When the ancient Polynesians invented surfing, they often used a paddle to help them navigate. Fast-forward a few millennia, and Stand-Up Paddleboarding, or SUP, finds itself trendy again. Part of its increasing popularity is that standing upright allows surfers to spot waves more easily and thus catch more of them, multiplying the fun factor. Paddling back to the wave becomes less of a strain as well. The ability to cruise along on flat inland water, surveying the sights, is another advantage. Finally, its a good core workout. If youre sold on the idea, schedule an intro SUP lesson, free with board and paddle rental, and you may find yourself riding the waves like a Polynesian king.More
In the past 30 years, light artists have reimagined an art form that has always had the ability to turn the night sky, or a simple window, into luminescence. Last fall, the Yerba Buena Center for the Arts turned its southern glass wall into a parade of sound-sensing lights, Lightswarm, that changes with the movements of nearby people and things. Future Cities Lab, the San Francisco design company behind Lightswarm, has originated another notable light sculpture. Located by the YBCA's steps at 701 Mission, Murmur Wall will light up in arresting ways as it incorporates local trending search engine results and social media postings. Onlookers can offer their own contributions, which will feed into the Murmur Wall's data stream and light up the sculpture. What's trending in San Francisco? If you're walking by the YBCA, you can see firsthand — at least through light patterns that reflect the city's volatile internet habits.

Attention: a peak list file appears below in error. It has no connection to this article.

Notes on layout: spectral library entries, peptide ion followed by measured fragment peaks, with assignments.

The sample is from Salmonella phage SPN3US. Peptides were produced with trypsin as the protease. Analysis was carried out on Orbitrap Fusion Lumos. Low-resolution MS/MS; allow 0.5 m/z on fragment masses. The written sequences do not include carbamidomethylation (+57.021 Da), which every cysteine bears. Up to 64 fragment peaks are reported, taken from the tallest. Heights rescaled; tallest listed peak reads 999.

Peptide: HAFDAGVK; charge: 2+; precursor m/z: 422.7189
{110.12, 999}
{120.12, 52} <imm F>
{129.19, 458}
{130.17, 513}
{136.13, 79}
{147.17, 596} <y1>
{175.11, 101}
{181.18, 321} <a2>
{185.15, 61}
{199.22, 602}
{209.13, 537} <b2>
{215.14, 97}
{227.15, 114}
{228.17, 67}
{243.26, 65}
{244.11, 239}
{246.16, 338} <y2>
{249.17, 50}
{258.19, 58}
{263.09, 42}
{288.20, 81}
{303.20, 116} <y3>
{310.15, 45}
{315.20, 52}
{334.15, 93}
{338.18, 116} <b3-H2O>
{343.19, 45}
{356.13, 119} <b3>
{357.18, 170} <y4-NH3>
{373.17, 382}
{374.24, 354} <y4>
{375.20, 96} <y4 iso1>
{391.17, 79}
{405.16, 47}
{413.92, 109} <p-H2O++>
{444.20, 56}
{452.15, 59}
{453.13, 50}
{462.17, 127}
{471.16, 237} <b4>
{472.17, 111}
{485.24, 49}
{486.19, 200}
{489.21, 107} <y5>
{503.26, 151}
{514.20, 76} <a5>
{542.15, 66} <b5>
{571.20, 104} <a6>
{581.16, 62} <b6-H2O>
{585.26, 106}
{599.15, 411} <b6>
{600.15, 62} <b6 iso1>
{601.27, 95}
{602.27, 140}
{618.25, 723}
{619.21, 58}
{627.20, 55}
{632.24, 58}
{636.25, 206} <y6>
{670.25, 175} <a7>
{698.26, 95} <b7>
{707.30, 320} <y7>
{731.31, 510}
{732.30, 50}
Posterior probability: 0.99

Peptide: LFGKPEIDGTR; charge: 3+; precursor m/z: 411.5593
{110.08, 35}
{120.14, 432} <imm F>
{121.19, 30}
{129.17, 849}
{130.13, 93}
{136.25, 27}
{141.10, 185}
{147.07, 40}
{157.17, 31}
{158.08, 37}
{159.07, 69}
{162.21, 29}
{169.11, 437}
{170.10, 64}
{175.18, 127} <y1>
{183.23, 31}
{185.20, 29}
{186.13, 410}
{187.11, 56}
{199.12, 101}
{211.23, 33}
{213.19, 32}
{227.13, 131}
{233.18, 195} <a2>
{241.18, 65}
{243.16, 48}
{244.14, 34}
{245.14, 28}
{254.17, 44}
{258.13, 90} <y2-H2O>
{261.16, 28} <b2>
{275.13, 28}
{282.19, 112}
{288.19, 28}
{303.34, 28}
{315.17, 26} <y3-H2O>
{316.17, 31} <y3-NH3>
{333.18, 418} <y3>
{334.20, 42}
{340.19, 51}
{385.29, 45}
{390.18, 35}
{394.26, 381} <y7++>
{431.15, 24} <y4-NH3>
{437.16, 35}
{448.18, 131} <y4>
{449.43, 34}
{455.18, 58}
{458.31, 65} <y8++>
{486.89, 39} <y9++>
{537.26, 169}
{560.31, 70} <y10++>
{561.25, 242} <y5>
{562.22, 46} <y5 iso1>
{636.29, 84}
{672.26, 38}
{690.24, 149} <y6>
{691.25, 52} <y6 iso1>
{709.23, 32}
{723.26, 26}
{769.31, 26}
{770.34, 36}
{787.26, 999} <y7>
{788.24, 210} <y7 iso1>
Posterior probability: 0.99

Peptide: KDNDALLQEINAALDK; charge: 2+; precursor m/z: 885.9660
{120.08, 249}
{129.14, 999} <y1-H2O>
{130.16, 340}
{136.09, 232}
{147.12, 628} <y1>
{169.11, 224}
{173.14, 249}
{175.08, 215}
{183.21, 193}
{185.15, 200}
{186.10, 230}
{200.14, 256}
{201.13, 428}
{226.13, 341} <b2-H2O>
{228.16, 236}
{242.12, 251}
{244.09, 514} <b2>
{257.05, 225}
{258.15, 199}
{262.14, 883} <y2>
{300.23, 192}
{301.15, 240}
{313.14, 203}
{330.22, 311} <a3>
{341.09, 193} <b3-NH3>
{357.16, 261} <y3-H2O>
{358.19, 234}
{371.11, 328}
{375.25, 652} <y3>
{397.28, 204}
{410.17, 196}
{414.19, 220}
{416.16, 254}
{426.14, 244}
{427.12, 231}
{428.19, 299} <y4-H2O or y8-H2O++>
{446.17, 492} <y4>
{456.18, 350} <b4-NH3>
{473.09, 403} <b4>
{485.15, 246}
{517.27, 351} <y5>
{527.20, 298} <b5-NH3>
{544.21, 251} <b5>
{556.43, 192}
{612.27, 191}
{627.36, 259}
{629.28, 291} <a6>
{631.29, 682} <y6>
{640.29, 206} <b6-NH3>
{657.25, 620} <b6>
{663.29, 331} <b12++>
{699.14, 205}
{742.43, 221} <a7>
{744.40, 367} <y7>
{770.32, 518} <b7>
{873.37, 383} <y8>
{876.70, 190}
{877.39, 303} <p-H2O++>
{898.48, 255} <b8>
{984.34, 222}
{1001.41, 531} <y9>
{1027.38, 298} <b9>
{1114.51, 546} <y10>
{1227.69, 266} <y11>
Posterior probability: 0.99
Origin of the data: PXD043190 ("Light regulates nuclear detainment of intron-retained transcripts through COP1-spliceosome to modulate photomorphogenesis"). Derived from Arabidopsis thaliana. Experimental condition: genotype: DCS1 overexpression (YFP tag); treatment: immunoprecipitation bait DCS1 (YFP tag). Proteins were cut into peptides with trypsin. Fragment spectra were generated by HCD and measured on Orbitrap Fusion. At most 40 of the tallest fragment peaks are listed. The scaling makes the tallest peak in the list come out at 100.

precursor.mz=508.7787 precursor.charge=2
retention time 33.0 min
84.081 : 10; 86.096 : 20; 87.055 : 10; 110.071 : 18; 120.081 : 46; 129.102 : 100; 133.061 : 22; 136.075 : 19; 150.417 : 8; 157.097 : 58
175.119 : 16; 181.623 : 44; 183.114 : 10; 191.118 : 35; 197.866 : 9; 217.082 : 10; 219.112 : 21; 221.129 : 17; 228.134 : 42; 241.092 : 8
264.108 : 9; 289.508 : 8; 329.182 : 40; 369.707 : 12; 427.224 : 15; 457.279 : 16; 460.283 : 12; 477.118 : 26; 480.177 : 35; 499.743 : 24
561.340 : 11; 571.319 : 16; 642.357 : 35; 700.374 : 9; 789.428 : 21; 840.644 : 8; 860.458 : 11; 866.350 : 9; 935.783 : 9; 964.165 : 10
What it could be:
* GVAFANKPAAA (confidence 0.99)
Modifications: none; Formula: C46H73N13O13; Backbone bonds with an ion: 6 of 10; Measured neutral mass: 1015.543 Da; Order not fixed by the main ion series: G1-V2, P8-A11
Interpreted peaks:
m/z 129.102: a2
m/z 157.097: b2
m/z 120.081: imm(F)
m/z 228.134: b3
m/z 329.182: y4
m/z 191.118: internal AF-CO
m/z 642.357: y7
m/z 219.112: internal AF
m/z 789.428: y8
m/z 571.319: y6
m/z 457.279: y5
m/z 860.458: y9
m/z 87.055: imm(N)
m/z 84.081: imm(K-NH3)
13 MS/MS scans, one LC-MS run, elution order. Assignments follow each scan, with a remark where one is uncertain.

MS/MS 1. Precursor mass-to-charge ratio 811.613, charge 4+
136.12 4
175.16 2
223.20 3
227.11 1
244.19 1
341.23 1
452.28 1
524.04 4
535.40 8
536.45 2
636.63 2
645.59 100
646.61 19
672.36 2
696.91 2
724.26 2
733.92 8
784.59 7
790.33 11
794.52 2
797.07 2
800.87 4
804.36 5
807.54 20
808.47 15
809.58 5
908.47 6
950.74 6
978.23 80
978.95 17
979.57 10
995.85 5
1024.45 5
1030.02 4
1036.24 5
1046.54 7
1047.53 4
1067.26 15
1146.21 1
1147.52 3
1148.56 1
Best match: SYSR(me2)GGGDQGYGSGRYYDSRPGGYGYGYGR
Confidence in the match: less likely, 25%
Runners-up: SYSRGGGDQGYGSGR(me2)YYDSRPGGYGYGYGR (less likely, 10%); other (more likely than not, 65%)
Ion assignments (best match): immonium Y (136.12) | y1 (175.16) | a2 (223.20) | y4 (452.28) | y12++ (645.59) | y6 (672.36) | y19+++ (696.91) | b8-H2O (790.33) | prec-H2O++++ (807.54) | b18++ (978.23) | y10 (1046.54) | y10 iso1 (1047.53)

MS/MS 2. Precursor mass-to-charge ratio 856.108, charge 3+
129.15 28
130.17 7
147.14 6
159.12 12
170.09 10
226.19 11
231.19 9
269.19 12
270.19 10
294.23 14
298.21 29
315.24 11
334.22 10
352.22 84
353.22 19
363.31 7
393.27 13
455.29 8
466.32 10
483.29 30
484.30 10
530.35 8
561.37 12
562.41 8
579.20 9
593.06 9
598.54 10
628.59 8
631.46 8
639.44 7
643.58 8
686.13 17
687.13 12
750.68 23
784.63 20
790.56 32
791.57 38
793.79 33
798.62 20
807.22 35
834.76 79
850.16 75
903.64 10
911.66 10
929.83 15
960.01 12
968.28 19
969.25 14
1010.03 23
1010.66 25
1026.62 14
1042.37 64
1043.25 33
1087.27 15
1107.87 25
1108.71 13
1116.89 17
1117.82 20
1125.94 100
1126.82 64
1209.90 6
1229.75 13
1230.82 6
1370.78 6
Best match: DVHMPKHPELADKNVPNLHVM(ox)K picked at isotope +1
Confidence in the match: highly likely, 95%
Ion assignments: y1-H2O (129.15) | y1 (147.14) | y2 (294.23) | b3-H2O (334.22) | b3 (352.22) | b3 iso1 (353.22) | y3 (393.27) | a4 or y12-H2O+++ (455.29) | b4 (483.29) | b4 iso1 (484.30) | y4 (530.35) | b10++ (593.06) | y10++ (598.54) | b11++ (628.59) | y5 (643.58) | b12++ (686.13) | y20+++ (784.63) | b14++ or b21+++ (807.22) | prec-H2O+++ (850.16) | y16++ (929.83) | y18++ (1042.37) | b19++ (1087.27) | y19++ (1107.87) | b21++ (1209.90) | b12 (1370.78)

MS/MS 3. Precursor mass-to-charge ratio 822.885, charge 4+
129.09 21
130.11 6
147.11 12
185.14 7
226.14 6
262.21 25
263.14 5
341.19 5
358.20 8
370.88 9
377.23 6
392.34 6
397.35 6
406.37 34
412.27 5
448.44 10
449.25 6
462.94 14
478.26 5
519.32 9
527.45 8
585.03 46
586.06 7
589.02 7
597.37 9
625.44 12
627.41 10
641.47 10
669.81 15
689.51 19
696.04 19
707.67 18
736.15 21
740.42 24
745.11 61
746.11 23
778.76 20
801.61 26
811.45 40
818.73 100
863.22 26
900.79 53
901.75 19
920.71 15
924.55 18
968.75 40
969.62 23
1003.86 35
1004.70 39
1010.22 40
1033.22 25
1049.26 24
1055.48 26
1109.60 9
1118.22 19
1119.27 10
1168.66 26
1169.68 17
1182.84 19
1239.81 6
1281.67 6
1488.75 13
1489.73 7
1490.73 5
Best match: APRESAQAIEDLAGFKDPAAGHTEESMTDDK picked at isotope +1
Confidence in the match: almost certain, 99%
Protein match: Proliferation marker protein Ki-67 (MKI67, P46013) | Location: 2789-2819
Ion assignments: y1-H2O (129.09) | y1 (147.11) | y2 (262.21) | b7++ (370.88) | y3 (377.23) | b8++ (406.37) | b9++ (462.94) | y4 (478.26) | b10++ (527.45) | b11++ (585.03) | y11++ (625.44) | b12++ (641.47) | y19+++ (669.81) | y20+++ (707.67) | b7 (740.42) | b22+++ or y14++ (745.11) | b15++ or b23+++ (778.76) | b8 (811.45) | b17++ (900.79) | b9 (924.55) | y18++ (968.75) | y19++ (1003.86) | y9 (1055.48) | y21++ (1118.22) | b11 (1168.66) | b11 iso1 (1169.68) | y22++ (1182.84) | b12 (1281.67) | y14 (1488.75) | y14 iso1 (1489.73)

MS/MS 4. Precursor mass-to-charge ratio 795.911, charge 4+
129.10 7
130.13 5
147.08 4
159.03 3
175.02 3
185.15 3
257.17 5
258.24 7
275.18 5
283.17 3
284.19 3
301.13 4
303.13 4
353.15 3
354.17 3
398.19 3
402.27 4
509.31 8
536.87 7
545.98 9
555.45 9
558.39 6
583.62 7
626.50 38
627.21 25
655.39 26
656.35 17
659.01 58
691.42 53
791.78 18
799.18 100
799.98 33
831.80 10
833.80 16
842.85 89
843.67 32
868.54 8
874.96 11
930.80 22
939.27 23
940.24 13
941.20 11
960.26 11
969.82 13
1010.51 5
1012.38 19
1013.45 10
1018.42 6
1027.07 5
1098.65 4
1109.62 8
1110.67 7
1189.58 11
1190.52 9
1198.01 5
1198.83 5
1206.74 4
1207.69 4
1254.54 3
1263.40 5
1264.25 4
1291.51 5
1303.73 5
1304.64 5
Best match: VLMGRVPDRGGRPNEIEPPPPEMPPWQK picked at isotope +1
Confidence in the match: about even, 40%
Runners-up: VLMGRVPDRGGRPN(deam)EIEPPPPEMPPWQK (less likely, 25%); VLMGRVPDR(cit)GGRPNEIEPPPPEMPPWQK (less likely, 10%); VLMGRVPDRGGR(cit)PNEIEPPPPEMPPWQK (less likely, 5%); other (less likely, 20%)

Murmur Wall debuts Thursday at 6 p.m. and continues through May 31, 2017, at Yerba Buena Center for the Arts, 701 Mission St., S.F. Free; 415-978-2700 or ybca.org. More
Set in the bucolic suburbs of early-19th-century London, as fresh and dewy as a newly mowed lawn, Jane Campions Bright Star recounts the love affair between a tubercular young poet and the fashionable teenager next door. Fanny Brawne (Australian actress Abbie Cornish) is a self-assured, imperious girl who makes her entrance in a dress of her own design, accessorized with a bright red, yellow-plumed stovepipe hat. Lippy as well as eye-catching, she immediately gets sassy with the self-important scribbler, John Keats (Ben Whishaw), who rents the house across the way. As played by Whishaw, Keats is clearly a protorock stardriven, yet lovable, and always attuned to himself. Mr. Keats and Miss Brawne make a fabulous couple: Its a pleasure to watch and, for the most part, listen to them. Her emphatically smooth brow and his artfully tousled hair seem designed to counterpoint the turbulence beneath their restraint. Keats argued against an art founded on certainty. However, Bright Star has little interest in mystery -- or even ambivalence. England 1818 seems like a Fragonard garden, the pastoral height of civilization. Conversation is witty; summer seems eternal. Bright Star creates its own hermetic world. The requisite end titles suggest that Fanny consecrated her life to Keatss memory; in fact, she married and had three children who eventually became rich on the sale of the letters she sensibly saved. Shadowed by the knowledge of loves evanescence, this is a movie of undeniable pathos. But that does not make it sublime.
Oct. 21-29, 2:15, 5 & 8 p.m., 2009
Sub Pop recording artists 'clipping.' brought their brand of noise-driven experimental hip hop to the closing night of 2016's San Francisco Electronic Music Fest this past Sunday. The packed Brava Theater hosted an initially seated crowd that ended the night jumping and dancing against the front of the stage. The trio performed a set focused on their recently released Sci-Fi Horror concept album, 'Splendor & Misery', then delved into their dancier and more aggressive back catalogue, and recent single 'Wriggle'.
Opening performances included local experimental electronic duo 'Tujurikkuja' and computer music artist 'Madalyn Merkey.'"